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Funk for Friday: Eddie Kendricks, “Keep on Truckin'”

Not a Grateful Dead song–that’s just “Truckin’.” Not your typical city involved in a typical daydream. But it’s interesting to think about the willingness of this song, of an R&B singer, to engage with the whole hippie/freak thing…

Eddie Kendricks, “Keep on Truckin'”—originally on his self-titled 1973 album

But is it a hippie/freak thing? The Dead’s “Truckin'” has had so much airplay over the years that it sort of owns the word (in its shortened n’ form). (But remind me to post the speed-freak version of it by the Bay Area punk band, Pop-o-Pies.) And the origins of the title phrase also suggest that hippie/freak connection—it had been popularized a few years before this song came out in a pretty famous underground hippie comic, in an illustration by R. Crumb (above):

Keep on Truckin’ (comics): “Keep on Truckin'” is a one-page comic by Robert Crumb. It was published in the first issue of Zap Comix in 1968. A visual riff on the lyrics of the Blind Boy Fuller song “Truckin’ My Blues Away”, it consists of an assortment of men, drawn in Crumb’s distinctive style, strutting confidently across various landscapes. The strip’s drawings became iconic images of optimism during the hippie era. Like most underground comics, “Keep on Truckin'” was not copyrighted, and images of it have been widely reproduced on T-shirts, posters, and other items. (via Wikipedia.)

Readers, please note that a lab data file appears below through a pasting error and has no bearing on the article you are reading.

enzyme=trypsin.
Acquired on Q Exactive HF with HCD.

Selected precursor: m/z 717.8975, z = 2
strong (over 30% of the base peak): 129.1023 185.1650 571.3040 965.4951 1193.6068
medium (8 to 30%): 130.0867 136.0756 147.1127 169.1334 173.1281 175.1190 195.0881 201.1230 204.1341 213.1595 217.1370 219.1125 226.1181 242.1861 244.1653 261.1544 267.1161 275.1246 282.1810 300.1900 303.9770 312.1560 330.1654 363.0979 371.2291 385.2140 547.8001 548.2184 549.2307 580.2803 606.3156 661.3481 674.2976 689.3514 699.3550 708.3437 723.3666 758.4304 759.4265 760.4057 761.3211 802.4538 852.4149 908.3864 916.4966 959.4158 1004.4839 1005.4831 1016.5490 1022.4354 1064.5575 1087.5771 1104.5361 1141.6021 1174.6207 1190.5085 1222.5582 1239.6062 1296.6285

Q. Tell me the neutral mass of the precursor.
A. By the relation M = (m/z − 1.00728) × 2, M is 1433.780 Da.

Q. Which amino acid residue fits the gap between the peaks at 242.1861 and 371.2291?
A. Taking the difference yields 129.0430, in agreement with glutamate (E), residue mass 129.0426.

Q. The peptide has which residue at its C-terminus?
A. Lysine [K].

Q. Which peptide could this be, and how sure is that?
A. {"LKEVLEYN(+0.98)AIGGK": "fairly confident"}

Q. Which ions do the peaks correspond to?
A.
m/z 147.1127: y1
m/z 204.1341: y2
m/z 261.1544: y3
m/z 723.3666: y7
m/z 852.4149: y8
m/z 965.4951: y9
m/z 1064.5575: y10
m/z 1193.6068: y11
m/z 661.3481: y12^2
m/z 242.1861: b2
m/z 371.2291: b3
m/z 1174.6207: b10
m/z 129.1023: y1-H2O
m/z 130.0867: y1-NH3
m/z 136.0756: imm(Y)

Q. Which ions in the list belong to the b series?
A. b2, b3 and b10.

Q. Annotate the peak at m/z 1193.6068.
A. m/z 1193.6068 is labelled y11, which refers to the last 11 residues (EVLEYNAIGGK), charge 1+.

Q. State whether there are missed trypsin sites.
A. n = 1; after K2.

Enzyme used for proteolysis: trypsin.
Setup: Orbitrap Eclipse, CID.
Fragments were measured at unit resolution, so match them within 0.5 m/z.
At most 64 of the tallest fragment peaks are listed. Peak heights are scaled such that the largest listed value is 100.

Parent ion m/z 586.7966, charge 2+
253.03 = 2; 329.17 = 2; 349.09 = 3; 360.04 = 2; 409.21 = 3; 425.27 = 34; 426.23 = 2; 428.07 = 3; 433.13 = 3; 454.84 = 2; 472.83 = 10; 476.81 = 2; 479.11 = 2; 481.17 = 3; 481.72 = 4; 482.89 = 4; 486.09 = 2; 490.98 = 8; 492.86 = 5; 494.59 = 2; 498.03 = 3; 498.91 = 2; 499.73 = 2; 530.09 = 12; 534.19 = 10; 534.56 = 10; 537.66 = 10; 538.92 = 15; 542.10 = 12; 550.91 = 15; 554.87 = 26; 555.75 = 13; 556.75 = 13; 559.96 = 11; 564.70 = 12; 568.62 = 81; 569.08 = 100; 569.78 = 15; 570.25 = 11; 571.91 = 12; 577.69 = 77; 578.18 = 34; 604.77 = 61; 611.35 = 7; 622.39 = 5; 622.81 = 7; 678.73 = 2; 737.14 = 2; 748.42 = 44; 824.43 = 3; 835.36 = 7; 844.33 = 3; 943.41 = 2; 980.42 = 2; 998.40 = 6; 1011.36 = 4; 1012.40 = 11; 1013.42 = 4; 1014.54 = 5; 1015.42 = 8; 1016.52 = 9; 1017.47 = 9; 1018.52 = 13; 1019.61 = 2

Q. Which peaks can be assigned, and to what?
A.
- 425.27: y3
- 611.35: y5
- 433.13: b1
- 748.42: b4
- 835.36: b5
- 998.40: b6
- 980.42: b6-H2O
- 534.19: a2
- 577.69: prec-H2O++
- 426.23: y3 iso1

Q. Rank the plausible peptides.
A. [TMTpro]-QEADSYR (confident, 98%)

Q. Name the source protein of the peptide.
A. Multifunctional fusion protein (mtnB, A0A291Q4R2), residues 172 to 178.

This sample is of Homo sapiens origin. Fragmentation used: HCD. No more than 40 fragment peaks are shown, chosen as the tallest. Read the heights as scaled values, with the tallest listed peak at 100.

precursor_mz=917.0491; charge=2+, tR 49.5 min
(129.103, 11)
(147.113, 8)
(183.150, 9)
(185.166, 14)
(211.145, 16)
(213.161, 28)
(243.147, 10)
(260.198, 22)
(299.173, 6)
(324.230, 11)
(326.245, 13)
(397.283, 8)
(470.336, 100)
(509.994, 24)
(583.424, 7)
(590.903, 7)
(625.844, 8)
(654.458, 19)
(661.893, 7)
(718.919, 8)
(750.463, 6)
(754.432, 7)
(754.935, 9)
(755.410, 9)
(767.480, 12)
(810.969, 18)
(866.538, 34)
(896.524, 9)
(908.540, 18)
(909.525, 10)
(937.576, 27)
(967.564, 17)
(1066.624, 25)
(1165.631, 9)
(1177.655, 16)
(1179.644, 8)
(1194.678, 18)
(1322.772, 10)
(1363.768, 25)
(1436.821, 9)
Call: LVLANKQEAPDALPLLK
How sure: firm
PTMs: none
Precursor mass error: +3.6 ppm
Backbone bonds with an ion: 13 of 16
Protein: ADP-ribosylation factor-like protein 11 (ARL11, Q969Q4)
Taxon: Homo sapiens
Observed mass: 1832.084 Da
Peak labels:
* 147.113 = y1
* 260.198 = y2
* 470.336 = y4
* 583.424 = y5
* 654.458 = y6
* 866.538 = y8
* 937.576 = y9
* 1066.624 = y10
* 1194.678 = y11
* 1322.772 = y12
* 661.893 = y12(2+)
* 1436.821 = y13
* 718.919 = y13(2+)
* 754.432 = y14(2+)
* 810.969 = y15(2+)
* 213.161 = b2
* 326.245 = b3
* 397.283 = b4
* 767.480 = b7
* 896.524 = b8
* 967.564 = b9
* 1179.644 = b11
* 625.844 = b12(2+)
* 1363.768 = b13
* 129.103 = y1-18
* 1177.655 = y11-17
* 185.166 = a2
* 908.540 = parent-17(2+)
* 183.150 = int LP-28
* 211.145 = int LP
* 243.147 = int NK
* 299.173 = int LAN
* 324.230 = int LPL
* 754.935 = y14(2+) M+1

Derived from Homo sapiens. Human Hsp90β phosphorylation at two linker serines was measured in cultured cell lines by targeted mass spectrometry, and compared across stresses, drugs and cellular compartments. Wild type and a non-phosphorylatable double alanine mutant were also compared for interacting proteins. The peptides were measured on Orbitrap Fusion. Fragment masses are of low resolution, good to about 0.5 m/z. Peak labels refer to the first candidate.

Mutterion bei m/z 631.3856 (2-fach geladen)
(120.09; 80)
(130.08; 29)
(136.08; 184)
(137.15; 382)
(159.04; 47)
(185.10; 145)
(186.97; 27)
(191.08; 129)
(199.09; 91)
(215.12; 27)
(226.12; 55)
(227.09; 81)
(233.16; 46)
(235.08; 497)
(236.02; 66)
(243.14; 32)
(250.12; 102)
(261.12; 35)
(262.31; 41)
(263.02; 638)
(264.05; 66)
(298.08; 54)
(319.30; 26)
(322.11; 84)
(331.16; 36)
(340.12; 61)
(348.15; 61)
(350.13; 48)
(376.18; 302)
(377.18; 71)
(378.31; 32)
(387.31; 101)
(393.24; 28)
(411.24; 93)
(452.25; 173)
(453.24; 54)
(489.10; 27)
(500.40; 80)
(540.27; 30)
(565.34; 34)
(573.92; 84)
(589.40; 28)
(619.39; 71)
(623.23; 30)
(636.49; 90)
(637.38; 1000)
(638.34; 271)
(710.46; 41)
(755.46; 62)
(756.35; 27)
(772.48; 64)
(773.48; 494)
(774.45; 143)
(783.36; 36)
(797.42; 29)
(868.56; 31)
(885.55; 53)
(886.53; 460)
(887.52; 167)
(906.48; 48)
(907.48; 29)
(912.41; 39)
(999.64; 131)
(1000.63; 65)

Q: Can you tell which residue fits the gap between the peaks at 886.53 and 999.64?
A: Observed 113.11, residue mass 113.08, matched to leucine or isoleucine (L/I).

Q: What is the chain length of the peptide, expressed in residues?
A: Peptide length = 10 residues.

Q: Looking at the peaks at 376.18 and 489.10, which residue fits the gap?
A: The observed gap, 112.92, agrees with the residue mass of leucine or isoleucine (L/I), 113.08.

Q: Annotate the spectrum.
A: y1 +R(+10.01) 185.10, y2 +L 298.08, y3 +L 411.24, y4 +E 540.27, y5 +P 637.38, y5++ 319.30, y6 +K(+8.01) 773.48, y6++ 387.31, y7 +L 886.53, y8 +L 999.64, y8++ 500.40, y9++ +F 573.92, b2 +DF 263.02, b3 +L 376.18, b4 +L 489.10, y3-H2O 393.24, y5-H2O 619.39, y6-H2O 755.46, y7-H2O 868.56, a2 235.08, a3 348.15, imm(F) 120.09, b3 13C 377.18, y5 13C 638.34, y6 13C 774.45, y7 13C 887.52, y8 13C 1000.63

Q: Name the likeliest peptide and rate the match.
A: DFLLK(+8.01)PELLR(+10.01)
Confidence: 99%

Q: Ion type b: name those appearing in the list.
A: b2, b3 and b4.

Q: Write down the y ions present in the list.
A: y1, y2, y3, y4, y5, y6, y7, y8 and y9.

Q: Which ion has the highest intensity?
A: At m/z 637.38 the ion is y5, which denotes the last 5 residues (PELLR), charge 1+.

But maybe despite all of that, the phrase “Keep on truckin'” had a wider currency during the 70s than I recall, and was used equally by hippies and hipsters… Whether or not this is a song with a hippie engagement—a freak meets funk kind of thing—it certainly has a nice funky groove, at times reminiscent of The Jackson 5, which makes sense since it was coming out of the same Motown hit machine.

It’s also got a transitional sound, moving from the Motown R&B sound of the late 60s/early 70s to the disco sound of the later 70s. Compare this song with the other Kendricks tune I posted a little while back, “My People… Hold On,” from just a year earlier. While I like “Keep on Truckin’,” I think this comparison shows that the move to a more disco sound didn’t do Kendricks any favors.  That earlier song is a minor masterpiece; this one is just good, and Kendricks never got any better in his subsequent disco numbers. Still, it was a huge hit when it came out, Kendricks’ first real hit as a solo artist since leaving The Temptations, of which he was one of the founders.